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Gavel and law books

Gavel and law books

The Office of the State Public Defender named Rhonda Schaffer as its director in an announcement Tuesday.

Schaffer, a Helena native, was most recently the centralized services administrator for the Governor’s Office where she was involved in policy, communications, financial management and strategic planning. Schaffer does not have a law degree, according to a spokesperson for the Department of Administration, which oversaw the hiring process.

As director, Schaffer will be responsible for continuing implementation of a package of bills passed during the 2017 legislative session to reform the Office of the State Public Defender.

A task force was assembled after the 2015 session to address existing budgetary and operational problems. That task force produced seven bills. While not all made it through in their original form, the primary goals of the task force were to address leadership issues and budgetary concerns.

The bills, including one to hire a director, were passed with bipartisan support. Before the session started, a financial audit revealed OPD was short $3.5 million and found the office was unable to assess or collect money owed by defendants. Shortly afterward, chief administrator Scott Cruse, as well as Richard Gillespie, chairman of the Public Defender Commission, resigned.

Before the legislative session, there were department leaders in all three divisions of OPD with oversight from the Public Defender Commission. Now Schaffer will oversee the entire agency and the commission will become advisory. Schaffer will take over for Harry Freebourn, who has served as interim director since July 2017.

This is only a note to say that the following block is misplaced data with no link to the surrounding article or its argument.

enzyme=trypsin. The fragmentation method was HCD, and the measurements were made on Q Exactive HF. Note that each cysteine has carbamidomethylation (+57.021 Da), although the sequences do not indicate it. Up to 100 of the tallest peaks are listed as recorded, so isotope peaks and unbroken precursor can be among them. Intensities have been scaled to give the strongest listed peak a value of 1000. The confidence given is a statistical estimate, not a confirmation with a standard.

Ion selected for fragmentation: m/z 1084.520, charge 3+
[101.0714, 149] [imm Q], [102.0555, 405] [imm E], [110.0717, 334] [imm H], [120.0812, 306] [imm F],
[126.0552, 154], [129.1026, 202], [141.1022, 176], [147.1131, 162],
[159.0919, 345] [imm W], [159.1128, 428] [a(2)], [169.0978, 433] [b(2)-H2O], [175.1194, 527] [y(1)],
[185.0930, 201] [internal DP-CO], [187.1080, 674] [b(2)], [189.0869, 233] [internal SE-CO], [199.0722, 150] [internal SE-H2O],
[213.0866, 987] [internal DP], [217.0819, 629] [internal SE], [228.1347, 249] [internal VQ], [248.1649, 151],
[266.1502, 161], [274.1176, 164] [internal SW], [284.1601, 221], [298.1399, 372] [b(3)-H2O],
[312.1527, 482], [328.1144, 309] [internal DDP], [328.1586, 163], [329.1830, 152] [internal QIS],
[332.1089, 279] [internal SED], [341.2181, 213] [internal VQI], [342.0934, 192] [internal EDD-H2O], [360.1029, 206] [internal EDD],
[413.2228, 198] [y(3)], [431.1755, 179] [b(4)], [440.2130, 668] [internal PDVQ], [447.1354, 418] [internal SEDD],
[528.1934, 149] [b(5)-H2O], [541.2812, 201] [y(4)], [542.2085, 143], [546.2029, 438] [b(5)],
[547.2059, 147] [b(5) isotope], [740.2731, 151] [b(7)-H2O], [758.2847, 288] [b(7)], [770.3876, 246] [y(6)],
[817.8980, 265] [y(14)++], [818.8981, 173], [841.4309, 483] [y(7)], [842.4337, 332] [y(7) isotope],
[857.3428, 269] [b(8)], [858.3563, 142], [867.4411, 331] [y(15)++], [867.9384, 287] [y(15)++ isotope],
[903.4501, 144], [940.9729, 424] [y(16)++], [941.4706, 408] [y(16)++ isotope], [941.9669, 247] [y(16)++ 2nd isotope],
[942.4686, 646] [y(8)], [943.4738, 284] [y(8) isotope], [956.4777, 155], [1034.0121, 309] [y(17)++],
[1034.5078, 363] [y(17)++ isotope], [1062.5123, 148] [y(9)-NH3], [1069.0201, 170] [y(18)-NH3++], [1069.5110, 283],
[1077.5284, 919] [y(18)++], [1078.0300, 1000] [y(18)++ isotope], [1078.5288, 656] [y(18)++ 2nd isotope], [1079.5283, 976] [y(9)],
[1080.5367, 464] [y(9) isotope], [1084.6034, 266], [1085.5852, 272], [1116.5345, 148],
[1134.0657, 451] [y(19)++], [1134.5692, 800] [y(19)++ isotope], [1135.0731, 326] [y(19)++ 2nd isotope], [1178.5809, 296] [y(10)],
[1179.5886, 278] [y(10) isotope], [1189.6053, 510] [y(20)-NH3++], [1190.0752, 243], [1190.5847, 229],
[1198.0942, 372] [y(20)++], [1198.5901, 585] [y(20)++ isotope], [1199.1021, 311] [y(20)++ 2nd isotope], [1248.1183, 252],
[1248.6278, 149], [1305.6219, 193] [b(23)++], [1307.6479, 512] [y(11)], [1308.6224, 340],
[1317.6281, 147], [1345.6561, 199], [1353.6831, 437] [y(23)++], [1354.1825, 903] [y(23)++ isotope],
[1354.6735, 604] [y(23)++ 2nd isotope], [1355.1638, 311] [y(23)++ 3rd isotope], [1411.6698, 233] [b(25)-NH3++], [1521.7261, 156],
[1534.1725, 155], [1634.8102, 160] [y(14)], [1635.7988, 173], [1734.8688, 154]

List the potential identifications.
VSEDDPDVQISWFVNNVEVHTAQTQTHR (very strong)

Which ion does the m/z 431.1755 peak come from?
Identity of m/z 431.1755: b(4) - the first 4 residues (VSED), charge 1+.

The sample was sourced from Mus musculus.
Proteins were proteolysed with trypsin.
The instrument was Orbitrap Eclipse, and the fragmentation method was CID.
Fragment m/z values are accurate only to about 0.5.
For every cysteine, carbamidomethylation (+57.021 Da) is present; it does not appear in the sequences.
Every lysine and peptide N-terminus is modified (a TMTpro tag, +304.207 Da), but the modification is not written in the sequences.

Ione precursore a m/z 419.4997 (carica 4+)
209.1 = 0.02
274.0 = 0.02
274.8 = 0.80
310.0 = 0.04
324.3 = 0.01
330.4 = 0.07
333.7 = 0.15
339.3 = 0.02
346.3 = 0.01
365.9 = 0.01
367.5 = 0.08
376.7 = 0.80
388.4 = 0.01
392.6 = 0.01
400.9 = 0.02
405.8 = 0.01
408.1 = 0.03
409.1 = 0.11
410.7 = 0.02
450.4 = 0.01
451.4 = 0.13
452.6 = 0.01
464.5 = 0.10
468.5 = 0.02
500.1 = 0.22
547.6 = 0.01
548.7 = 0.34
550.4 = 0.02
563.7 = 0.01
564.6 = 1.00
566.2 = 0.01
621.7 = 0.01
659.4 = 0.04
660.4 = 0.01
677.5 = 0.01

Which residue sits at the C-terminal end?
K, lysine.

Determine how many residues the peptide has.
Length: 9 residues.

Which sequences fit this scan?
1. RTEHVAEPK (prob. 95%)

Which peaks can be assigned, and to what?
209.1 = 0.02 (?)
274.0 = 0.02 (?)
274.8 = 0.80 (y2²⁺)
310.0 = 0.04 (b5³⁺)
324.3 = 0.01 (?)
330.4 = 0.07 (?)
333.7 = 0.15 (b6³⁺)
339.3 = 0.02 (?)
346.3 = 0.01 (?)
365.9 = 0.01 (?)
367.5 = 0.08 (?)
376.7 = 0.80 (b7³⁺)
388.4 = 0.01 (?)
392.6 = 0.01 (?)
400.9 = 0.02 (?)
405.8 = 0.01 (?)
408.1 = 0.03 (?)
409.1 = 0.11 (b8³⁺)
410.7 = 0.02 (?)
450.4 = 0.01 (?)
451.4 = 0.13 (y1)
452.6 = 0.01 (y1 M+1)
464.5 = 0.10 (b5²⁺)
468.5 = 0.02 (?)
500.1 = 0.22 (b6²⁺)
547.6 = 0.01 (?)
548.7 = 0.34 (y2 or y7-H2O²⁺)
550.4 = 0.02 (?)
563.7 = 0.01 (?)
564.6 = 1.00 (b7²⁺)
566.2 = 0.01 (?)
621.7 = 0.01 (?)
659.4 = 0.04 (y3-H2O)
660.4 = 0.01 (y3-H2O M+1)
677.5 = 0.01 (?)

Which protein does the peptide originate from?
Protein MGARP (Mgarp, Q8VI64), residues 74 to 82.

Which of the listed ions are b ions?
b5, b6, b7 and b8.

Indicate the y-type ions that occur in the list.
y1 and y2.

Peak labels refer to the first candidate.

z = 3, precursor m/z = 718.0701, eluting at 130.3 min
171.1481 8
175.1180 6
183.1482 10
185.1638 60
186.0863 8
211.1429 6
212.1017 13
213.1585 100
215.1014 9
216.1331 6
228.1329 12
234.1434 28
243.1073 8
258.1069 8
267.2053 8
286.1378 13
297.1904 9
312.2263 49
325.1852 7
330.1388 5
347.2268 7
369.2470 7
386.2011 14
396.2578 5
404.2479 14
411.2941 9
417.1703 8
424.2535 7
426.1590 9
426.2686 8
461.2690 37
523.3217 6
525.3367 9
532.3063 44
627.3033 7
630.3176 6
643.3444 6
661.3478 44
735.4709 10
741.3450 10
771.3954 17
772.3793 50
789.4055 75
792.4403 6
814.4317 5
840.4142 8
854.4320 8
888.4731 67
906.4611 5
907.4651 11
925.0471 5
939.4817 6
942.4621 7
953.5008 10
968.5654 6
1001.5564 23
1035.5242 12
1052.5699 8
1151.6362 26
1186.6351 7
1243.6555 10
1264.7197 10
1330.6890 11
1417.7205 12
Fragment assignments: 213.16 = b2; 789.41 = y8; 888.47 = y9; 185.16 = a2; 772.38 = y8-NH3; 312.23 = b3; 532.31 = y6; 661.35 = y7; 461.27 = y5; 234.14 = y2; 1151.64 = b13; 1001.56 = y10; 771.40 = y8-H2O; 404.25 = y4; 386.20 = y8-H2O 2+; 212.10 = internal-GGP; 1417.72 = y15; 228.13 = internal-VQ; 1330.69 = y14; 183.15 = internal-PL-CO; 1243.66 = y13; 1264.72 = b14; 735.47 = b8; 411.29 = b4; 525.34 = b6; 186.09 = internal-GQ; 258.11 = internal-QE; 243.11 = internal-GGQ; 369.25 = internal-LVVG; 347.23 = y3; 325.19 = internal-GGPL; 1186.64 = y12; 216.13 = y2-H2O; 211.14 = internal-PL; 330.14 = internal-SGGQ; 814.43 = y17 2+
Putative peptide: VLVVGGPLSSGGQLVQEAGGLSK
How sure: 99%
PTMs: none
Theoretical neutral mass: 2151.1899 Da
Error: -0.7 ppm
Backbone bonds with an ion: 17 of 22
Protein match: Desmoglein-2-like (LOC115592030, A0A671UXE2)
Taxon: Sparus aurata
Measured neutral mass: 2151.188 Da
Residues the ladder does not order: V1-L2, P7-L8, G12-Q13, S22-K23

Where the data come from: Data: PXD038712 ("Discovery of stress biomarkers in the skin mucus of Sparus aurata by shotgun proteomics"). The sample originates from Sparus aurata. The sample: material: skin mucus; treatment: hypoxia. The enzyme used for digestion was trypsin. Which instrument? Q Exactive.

“My career has been devoted to public service and I am very excited to work with the public defender team,” Schaffer said in a statement. “I look forward to providing the best possible client services while efficiently managing taxpayer’s dollars.”

Before working in the governor’s office, Schaffer previously served as chief financial officer for Family Outreach Inc. and as an administrator at the Department of Corrections.

The law to hire a director to oversee the entire organization stipulated that the Department of Administration hire for the position.

John Lewis, director of the Department of Administration, thanked Freebourn in a statement for coming out of retirement as an administrative director at OPD to lead the department until someone was hired permanently.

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